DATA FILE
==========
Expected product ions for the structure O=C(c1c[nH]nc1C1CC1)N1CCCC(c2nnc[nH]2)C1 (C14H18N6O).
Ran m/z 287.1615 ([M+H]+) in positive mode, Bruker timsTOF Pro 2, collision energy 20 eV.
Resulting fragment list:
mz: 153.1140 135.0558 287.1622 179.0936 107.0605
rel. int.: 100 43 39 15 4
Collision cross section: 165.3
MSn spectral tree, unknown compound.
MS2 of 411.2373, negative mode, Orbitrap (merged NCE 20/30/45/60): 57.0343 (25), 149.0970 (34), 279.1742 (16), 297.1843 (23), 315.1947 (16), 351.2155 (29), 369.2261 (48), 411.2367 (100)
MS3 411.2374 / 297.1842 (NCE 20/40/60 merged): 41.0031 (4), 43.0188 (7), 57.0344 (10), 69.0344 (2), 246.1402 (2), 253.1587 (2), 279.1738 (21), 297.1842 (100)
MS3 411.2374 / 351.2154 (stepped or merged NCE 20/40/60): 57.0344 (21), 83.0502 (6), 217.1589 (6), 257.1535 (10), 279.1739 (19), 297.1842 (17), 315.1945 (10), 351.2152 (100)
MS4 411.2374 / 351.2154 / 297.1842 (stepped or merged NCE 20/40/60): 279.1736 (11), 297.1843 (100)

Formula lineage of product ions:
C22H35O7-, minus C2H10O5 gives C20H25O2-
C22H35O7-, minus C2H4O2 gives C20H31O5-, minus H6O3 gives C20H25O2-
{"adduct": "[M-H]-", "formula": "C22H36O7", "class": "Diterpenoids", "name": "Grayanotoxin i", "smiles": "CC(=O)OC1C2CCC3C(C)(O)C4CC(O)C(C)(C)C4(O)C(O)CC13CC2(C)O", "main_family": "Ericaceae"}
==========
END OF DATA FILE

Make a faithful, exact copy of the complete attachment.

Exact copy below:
Expected product ions for the structure O=C(c1c[nH]nc1C1CC1)N1CCCC(c2nnc[nH]2)C1 (C14H18N6O).
Ran m/z 287.1615 ([M+H]+) in positive mode, Bruker timsTOF Pro 2, collision energy 20 eV.
Resulting fragment list:
mz: 153.1140 135.0558 287.1622 179.0936 107.0605
rel. int.: 100 43 39 15 4
Collision cross section: 165.3
MSn spectral tree, unknown compound.
MS2 of 411.2373, negative mode, Orbitrap (merged NCE 20/30/45/60): 57.0343 (25), 149.0970 (34), 279.1742 (16), 297.1843 (23), 315.1947 (16), 351.2155 (29), 369.2261 (48), 411.2367 (100)
MS3 411.2374 / 297.1842 (NCE 20/40/60 merged): 41.0031 (4), 43.0188 (7), 57.0344 (10), 69.0344 (2), 246.1402 (2), 253.1587 (2), 279.1738 (21), 297.1842 (100)
MS3 411.2374 / 351.2154 (stepped or merged NCE 20/40/60): 57.0344 (21), 83.0502 (6), 217.1589 (6), 257.1535 (10), 279.1739 (19), 297.1842 (17), 315.1945 (10), 351.2152 (100)
MS4 411.2374 / 351.2154 / 297.1842 (stepped or merged NCE 20/40/60): 279.1736 (11), 297.1843 (100)

Formula lineage of product ions:
C22H35O7-, minus C2H10O5 gives C20H25O2-
C22H35O7-, minus C2H4O2 gives C20H31O5-, minus H6O3 gives C20H25O2-
{"adduct": "[M-H]-", "formula": "C22H36O7", "class": "Diterpenoids", "name": "Grayanotoxin i", "smiles": "CC(=O)OC1C2CCC3C(C)(O)C4CC(O)C(C)(C)C4(O)C(O)CC13CC2(C)O", "main_family": "Ericaceae"}